Although fasting has been practiced by both man and animals since the origin of life on earth and there has never been a time within this period when it has not been employed, the professional use of the fast in sickness in this country dates from 1822, in which year Isaac Jennings, M.D. began to employ it. In 1830 Sylvester Graham began to advocate fasting. From that period to this it has been extensively employed in this country, both by Hygienists and by others. It has also been employed extensively in Europe; but in what follows, I shall confine myself to a discussion of its employment by Hygienists in America.

With the exception of Graham, the men whose experiences and statements I shall discuss were medical men, almost all of them being or having been members of one or the other of four medical professions existing in this country during the last century. A few of them were graduates of the College of Hygeo-Therapy. The drug-medical graduates quoted are men who had forsaken drugs and were practicing Hygienically or largely so. The general attitude of these men towards drugs may be well summed up in the words of George H. Taylor, M.D., who wrote: (Journal, April 1857) "I have not a shadow of faith in the remedial virtues of drugs, of whatever name or nature, by whosoever administered."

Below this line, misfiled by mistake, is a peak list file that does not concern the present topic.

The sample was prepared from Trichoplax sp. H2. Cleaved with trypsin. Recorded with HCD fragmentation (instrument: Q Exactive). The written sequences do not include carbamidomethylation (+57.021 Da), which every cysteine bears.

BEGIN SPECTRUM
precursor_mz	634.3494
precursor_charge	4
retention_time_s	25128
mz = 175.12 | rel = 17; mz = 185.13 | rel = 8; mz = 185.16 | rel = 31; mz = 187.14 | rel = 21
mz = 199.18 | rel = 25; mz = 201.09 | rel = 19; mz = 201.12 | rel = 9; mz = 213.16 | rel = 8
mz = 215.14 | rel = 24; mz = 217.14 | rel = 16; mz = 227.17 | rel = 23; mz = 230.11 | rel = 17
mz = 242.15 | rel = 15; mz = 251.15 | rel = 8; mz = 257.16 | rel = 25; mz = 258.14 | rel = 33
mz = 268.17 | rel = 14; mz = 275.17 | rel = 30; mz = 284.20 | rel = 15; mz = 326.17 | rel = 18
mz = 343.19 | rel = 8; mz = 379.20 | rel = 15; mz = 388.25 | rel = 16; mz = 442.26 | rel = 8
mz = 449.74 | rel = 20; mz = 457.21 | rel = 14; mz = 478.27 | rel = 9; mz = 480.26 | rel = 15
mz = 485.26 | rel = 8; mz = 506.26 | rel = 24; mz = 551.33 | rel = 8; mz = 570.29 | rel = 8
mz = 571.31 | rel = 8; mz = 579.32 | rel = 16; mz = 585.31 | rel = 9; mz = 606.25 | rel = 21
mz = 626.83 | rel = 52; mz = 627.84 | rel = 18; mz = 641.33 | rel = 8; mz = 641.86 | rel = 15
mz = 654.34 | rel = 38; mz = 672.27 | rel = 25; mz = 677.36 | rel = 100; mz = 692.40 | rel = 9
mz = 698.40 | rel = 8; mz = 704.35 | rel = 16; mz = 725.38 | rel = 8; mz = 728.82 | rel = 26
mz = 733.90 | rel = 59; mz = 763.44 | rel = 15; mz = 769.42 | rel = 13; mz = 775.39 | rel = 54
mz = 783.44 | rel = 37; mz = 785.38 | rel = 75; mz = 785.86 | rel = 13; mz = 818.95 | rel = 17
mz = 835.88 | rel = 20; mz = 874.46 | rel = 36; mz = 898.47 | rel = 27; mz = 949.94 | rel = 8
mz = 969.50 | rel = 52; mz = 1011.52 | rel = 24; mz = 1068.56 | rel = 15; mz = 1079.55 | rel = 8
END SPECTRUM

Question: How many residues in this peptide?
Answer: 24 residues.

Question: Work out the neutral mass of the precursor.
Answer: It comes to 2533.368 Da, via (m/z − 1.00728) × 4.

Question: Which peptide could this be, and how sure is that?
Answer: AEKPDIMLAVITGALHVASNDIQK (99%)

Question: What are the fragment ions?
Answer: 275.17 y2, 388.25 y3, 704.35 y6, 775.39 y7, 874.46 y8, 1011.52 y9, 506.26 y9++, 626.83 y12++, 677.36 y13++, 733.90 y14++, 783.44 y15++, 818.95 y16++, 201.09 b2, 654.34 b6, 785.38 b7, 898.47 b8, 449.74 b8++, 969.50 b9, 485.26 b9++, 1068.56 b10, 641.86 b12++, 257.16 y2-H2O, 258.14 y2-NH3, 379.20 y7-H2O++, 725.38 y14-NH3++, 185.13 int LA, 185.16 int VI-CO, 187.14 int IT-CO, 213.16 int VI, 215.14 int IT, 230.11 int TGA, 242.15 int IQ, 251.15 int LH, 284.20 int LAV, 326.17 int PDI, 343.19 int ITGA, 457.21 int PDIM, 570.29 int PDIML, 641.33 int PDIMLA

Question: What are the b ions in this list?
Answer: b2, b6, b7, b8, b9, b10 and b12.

Fasting, which is entire abstinence from all food but water, is a definite physiological or biological procedure that is adopted by the animal kingdom under a wide variety of circumstances; but we are here primarily interested in its employment in a state of illness. Trall stressed the fact that nothing is remedial except those conditions which economize the expenditure of the forces of the sick organism. When the overtaxed, satiated and surfeited system rebels against its abuses, what is more logical than the other extreme of abstinence or spare diet and water, such as Adam and Eve quaffed when cigars and quids were unheard of? This permits the relaxed and prostrated digestive organs to rally and restore their functioning powers. The irritableness and fretfulness of the sick, so commonly observed under conventional care, is reduced to a minimum when the patient fasts. After such a period of repose, the stomach regains its tone, the heart its usual healthy action, and the blood courses cheerily through its vessels.